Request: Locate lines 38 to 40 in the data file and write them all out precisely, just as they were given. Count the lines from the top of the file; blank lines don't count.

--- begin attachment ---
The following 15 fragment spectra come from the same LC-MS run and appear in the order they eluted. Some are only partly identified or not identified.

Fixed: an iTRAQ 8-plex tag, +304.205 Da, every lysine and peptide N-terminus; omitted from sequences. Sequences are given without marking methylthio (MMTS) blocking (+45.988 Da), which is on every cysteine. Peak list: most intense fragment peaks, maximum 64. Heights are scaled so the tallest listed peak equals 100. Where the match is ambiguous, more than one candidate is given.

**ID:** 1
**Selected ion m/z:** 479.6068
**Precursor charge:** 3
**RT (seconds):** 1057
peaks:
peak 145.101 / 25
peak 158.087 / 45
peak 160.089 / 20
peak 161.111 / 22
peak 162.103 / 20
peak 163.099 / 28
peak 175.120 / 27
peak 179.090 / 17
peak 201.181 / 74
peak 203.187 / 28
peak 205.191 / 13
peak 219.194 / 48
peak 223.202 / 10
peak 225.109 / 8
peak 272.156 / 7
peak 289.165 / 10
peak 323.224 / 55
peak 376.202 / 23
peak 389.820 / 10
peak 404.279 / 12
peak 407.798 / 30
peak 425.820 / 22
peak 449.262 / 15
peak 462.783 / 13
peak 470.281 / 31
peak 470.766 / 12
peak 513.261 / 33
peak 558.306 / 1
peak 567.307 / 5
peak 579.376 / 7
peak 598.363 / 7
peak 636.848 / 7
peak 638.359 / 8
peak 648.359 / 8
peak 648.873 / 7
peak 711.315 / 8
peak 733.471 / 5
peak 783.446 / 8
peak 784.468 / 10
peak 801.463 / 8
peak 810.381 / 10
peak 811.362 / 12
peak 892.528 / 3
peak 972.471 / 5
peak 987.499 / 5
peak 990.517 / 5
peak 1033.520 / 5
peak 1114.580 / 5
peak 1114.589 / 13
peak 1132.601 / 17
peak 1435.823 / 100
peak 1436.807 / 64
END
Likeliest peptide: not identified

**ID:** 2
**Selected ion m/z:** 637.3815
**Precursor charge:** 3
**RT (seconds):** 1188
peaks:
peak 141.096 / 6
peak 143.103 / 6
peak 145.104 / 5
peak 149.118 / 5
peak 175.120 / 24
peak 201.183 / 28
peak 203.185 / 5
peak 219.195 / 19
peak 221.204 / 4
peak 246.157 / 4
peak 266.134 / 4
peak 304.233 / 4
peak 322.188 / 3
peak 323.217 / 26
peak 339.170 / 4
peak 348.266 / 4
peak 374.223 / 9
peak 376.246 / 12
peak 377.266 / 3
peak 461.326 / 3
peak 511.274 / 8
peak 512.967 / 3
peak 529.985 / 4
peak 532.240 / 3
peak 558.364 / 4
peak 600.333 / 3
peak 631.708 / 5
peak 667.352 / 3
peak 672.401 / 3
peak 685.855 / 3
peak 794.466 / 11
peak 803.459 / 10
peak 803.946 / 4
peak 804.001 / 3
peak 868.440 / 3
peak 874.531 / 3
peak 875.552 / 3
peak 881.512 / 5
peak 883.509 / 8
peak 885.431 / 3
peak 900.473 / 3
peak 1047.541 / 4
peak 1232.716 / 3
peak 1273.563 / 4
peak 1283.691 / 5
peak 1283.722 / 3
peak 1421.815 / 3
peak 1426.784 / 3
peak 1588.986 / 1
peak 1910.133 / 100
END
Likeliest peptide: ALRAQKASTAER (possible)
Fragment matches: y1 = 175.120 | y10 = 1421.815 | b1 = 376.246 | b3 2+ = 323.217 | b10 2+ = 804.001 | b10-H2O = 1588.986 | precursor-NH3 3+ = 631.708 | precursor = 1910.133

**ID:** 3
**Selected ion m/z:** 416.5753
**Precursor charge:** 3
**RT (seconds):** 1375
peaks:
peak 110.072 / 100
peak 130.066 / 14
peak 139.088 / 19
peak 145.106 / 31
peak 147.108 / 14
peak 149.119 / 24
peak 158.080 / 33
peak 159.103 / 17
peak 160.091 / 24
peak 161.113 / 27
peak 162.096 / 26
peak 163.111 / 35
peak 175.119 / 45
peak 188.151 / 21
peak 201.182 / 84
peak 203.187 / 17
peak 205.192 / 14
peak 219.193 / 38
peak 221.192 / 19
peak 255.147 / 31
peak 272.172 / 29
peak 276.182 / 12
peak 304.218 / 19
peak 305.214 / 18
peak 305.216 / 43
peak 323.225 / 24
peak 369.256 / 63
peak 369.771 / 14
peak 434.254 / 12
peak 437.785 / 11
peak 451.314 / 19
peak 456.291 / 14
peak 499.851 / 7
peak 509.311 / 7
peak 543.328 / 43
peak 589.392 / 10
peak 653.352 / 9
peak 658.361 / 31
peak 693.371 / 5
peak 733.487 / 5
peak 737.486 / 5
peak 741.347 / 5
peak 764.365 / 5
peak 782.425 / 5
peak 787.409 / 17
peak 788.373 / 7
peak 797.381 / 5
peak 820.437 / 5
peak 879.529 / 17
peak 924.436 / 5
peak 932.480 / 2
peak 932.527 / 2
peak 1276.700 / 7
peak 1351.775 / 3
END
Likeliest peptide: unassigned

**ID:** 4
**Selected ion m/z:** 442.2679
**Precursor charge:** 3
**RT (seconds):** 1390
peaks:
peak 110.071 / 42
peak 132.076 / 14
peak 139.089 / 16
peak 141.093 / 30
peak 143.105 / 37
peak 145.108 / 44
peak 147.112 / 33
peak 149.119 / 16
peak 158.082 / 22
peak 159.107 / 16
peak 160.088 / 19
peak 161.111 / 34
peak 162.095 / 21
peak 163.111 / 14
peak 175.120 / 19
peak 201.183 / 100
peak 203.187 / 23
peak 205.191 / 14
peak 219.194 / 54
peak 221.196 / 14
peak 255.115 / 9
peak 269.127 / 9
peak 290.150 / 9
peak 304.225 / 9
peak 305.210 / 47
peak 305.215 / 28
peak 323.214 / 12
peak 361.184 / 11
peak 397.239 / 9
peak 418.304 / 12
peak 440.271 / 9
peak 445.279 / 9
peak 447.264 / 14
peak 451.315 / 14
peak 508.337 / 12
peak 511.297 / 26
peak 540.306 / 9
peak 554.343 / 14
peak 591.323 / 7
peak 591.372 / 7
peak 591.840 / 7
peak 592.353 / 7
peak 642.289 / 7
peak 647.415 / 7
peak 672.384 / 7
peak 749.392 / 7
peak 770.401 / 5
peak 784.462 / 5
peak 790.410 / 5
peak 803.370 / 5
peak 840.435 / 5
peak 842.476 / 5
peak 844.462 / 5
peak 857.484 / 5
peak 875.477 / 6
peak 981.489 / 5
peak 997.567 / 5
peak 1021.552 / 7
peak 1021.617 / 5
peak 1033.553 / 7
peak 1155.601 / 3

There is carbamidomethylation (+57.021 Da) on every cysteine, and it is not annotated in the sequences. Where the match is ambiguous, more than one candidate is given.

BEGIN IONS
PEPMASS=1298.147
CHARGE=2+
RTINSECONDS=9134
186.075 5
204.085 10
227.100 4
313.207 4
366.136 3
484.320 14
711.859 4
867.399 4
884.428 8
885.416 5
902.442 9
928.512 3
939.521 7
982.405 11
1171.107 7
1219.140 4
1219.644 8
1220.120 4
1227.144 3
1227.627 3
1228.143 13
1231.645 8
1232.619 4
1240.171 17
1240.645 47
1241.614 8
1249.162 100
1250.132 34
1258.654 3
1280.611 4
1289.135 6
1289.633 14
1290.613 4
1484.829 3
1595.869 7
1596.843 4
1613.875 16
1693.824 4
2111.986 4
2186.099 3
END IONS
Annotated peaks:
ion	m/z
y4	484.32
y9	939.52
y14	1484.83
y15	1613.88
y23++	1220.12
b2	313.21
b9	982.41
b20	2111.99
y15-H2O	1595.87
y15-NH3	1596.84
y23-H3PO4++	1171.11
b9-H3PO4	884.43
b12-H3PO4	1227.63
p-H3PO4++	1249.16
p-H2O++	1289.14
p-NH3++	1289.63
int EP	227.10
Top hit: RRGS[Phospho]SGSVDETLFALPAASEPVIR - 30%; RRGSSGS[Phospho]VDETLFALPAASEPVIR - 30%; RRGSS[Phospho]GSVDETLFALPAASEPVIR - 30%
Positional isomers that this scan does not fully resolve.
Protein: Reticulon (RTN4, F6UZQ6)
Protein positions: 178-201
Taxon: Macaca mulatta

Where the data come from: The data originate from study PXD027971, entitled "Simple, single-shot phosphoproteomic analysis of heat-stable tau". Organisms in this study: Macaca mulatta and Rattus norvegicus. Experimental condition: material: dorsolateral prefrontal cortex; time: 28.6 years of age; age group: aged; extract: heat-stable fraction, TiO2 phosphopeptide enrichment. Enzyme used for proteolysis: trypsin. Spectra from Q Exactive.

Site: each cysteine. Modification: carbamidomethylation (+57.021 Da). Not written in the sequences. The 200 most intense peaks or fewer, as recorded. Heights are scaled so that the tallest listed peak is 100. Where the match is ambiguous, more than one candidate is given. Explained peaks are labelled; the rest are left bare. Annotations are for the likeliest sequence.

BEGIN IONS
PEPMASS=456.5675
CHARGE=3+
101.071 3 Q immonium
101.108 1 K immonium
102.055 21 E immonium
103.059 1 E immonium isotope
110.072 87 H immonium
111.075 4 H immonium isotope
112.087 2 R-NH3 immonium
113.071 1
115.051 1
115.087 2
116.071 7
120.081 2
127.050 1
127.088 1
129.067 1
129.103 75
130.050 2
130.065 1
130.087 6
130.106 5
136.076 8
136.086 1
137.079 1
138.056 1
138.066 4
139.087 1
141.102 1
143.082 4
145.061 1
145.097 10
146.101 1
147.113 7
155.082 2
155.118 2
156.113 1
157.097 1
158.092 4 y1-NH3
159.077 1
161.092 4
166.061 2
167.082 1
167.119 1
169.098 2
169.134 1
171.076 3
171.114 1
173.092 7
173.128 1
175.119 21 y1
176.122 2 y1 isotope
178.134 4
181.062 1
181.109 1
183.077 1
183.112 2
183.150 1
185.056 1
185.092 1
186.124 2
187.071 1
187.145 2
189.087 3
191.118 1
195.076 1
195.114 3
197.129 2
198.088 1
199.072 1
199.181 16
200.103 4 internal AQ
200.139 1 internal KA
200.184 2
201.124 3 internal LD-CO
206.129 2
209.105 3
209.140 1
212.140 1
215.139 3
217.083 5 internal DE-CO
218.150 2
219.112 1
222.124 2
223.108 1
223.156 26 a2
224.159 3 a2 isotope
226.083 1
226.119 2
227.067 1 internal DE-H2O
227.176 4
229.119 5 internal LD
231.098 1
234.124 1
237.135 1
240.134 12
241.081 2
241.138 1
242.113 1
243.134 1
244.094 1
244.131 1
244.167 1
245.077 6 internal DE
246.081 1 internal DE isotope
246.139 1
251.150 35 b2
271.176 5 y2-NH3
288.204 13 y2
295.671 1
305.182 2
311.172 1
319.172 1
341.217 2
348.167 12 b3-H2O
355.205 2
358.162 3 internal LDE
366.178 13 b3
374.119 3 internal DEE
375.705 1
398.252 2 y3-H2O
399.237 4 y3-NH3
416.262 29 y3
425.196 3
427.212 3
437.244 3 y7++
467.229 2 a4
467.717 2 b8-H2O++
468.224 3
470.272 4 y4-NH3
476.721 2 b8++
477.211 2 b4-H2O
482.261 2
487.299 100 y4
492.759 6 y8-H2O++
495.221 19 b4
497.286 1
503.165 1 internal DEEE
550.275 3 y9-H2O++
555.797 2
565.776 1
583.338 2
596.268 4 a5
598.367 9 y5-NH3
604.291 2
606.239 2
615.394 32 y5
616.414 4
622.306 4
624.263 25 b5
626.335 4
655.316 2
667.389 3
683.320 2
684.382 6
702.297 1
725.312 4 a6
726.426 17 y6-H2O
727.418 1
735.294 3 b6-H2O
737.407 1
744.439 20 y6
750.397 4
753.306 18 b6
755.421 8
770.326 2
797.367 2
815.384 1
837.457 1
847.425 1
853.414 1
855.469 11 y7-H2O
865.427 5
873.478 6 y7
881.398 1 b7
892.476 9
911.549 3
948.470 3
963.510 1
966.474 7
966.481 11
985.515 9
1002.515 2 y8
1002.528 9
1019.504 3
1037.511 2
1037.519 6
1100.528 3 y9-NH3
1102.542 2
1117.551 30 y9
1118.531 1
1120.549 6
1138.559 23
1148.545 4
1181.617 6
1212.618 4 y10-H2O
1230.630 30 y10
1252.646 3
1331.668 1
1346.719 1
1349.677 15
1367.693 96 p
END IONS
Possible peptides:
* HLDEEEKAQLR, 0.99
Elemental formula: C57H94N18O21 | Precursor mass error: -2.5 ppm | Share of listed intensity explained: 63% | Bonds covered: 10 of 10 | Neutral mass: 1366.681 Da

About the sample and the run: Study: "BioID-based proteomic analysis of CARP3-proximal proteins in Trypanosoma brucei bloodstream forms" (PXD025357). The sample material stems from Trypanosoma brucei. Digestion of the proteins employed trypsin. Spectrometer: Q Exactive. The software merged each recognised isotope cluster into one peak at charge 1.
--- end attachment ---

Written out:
peak 598.363 / 7
peak 636.848 / 7
peak 638.359 / 8